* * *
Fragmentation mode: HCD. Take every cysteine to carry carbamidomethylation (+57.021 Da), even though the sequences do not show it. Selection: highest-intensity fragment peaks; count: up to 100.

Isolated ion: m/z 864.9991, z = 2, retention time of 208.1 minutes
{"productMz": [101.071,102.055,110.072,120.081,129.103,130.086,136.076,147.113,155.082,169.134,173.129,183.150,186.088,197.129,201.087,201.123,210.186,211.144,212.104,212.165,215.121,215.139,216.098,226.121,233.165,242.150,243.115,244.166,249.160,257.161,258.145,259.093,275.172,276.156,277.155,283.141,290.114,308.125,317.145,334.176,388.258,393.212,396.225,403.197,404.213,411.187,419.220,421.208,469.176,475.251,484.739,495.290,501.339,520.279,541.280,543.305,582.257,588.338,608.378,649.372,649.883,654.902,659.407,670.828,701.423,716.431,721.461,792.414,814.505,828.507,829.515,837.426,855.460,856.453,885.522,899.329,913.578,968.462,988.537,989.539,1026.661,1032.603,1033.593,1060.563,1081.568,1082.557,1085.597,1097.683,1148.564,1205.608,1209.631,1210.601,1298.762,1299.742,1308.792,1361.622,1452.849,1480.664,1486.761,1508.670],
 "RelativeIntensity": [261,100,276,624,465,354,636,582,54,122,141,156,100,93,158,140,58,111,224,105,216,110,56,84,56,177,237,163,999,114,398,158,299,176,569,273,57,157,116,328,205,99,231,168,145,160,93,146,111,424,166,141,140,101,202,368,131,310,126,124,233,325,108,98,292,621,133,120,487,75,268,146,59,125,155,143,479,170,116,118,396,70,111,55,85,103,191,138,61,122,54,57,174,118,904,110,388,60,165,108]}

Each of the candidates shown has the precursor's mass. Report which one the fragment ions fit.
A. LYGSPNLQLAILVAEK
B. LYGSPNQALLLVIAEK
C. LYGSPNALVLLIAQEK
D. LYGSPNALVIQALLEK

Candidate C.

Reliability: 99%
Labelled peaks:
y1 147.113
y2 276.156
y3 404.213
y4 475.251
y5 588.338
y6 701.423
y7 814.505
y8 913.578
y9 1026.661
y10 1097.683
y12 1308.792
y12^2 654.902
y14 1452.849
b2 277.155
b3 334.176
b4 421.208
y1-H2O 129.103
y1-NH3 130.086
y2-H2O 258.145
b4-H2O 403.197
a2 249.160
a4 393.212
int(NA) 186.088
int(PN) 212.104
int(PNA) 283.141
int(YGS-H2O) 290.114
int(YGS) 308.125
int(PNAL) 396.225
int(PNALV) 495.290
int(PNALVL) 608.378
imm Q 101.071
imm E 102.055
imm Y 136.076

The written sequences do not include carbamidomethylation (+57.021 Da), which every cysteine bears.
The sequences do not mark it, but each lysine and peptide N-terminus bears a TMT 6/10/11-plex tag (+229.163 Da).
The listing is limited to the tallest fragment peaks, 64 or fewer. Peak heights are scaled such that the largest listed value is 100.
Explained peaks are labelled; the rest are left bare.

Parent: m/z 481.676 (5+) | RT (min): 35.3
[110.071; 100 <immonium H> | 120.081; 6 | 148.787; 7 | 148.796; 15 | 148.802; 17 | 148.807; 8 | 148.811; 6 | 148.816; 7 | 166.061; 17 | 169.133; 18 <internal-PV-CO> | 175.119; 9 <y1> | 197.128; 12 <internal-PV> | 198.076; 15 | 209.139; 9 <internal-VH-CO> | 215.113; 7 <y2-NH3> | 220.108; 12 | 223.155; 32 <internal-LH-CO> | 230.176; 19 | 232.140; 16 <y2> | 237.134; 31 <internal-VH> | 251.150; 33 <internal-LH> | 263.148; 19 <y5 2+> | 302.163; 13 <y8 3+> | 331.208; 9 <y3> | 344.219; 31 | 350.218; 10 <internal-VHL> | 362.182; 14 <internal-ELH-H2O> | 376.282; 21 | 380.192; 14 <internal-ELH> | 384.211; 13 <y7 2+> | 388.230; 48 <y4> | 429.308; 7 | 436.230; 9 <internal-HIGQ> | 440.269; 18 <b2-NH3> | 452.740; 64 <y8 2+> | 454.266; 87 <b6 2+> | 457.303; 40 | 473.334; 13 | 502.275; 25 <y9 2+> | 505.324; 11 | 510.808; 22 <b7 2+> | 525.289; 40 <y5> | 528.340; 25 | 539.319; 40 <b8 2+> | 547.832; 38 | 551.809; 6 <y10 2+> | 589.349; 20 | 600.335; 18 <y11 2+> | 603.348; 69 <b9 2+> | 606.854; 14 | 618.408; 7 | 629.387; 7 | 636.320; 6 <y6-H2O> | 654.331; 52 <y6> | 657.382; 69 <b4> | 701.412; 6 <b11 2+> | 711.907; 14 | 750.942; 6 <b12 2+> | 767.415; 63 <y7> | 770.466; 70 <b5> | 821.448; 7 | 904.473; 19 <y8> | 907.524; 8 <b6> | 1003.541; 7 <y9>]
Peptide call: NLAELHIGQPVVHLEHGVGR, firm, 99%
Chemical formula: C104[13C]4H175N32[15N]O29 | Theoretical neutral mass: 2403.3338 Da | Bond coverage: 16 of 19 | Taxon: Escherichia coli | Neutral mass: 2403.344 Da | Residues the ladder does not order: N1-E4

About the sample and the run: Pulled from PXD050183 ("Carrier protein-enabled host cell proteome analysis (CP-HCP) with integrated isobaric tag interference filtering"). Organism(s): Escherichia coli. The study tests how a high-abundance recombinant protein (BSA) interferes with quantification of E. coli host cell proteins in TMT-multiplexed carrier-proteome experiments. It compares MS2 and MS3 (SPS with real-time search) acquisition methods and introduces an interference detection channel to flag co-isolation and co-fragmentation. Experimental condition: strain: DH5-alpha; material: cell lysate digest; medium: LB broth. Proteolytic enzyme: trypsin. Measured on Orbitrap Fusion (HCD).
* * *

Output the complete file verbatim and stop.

Fragmentation mode: HCD. Take every cysteine to carry carbamidomethylation (+57.021 Da), even though the sequences do not show it. Selection: highest-intensity fragment peaks; count: up to 100.

Isolated ion: m/z 864.9991, z = 2, retention time of 208.1 minutes
{"productMz": [101.071,102.055,110.072,120.081,129.103,130.086,136.076,147.113,155.082,169.134,173.129,183.150,186.088,197.129,201.087,201.123,210.186,211.144,212.104,212.165,215.121,215.139,216.098,226.121,233.165,242.150,243.115,244.166,249.160,257.161,258.145,259.093,275.172,276.156,277.155,283.141,290.114,308.125,317.145,334.176,388.258,393.212,396.225,403.197,404.213,411.187,419.220,421.208,469.176,475.251,484.739,495.290,501.339,520.279,541.280,543.305,582.257,588.338,608.378,649.372,649.883,654.902,659.407,670.828,701.423,716.431,721.461,792.414,814.505,828.507,829.515,837.426,855.460,856.453,885.522,899.329,913.578,968.462,988.537,989.539,1026.661,1032.603,1033.593,1060.563,1081.568,1082.557,1085.597,1097.683,1148.564,1205.608,1209.631,1210.601,1298.762,1299.742,1308.792,1361.622,1452.849,1480.664,1486.761,1508.670],
 "RelativeIntensity": [261,100,276,624,465,354,636,582,54,122,141,156,100,93,158,140,58,111,224,105,216,110,56,84,56,177,237,163,999,114,398,158,299,176,569,273,57,157,116,328,205,99,231,168,145,160,93,146,111,424,166,141,140,101,202,368,131,310,126,124,233,325,108,98,292,621,133,120,487,75,268,146,59,125,155,143,479,170,116,118,396,70,111,55,85,103,191,138,61,122,54,57,174,118,904,110,388,60,165,108]}

Each of the candidates shown has the precursor's mass. Report which one the fragment ions fit.
A. LYGSPNLQLAILVAEK
B. LYGSPNQALLLVIAEK
C. LYGSPNALVLLIAQEK
D. LYGSPNALVIQALLEK

Candidate C.

Reliability: 99%
Labelled peaks:
y1 147.113
y2 276.156
y3 404.213
y4 475.251
y5 588.338
y6 701.423
y7 814.505
y8 913.578
y9 1026.661
y10 1097.683
y12 1308.792
y12^2 654.902
y14 1452.849
b2 277.155
b3 334.176
b4 421.208
y1-H2O 129.103
y1-NH3 130.086
y2-H2O 258.145
b4-H2O 403.197
a2 249.160
a4 393.212
int(NA) 186.088
int(PN) 212.104
int(PNA) 283.141
int(YGS-H2O) 290.114
int(YGS) 308.125
int(PNAL) 396.225
int(PNALV) 495.290
int(PNALVL) 608.378
imm Q 101.071
imm E 102.055
imm Y 136.076

The written sequences do not include carbamidomethylation (+57.021 Da), which every cysteine bears.
The sequences do not mark it, but each lysine and peptide N-terminus bears a TMT 6/10/11-plex tag (+229.163 Da).
The listing is limited to the tallest fragment peaks, 64 or fewer. Peak heights are scaled such that the largest listed value is 100.
Explained peaks are labelled; the rest are left bare.

Parent: m/z 481.676 (5+) | RT (min): 35.3
[110.071; 100 <immonium H> | 120.081; 6 | 148.787; 7 | 148.796; 15 | 148.802; 17 | 148.807; 8 | 148.811; 6 | 148.816; 7 | 166.061; 17 | 169.133; 18 <internal-PV-CO> | 175.119; 9 <y1> | 197.128; 12 <internal-PV> | 198.076; 15 | 209.139; 9 <internal-VH-CO> | 215.113; 7 <y2-NH3> | 220.108; 12 | 223.155; 32 <internal-LH-CO> | 230.176; 19 | 232.140; 16 <y2> | 237.134; 31 <internal-VH> | 251.150; 33 <internal-LH> | 263.148; 19 <y5 2+> | 302.163; 13 <y8 3+> | 331.208; 9 <y3> | 344.219; 31 | 350.218; 10 <internal-VHL> | 362.182; 14 <internal-ELH-H2O> | 376.282; 21 | 380.192; 14 <internal-ELH> | 384.211; 13 <y7 2+> | 388.230; 48 <y4> | 429.308; 7 | 436.230; 9 <internal-HIGQ> | 440.269; 18 <b2-NH3> | 452.740; 64 <y8 2+> | 454.266; 87 <b6 2+> | 457.303; 40 | 473.334; 13 | 502.275; 25 <y9 2+> | 505.324; 11 | 510.808; 22 <b7 2+> | 525.289; 40 <y5> | 528.340; 25 | 539.319; 40 <b8 2+> | 547.832; 38 | 551.809; 6 <y10 2+> | 589.349; 20 | 600.335; 18 <y11 2+> | 603.348; 69 <b9 2+> | 606.854; 14 | 618.408; 7 | 629.387; 7 | 636.320; 6 <y6-H2O> | 654.331; 52 <y6> | 657.382; 69 <b4> | 701.412; 6 <b11 2+> | 711.907; 14 | 750.942; 6 <b12 2+> | 767.415; 63 <y7> | 770.466; 70 <b5> | 821.448; 7 | 904.473; 19 <y8> | 907.524; 8 <b6> | 1003.541; 7 <y9>]
Peptide call: NLAELHIGQPVVHLEHGVGR, firm, 99%
Chemical formula: C104[13C]4H175N32[15N]O29 | Theoretical neutral mass: 2403.3338 Da | Bond coverage: 16 of 19 | Taxon: Escherichia coli | Neutral mass: 2403.344 Da | Residues the ladder does not order: N1-E4

About the sample and the run: Pulled from PXD050183 ("Carrier protein-enabled host cell proteome analysis (CP-HCP) with integrated isobaric tag interference filtering"). Organism(s): Escherichia coli. The study tests how a high-abundance recombinant protein (BSA) interferes with quantification of E. coli host cell proteins in TMT-multiplexed carrier-proteome experiments. It compares MS2 and MS3 (SPS with real-time search) acquisition methods and introduces an interference detection channel to flag co-isolation and co-fragmentation. Experimental condition: strain: DH5-alpha; material: cell lysate digest; medium: LB broth. Proteolytic enzyme: trypsin. Measured on Orbitrap Fusion (HCD).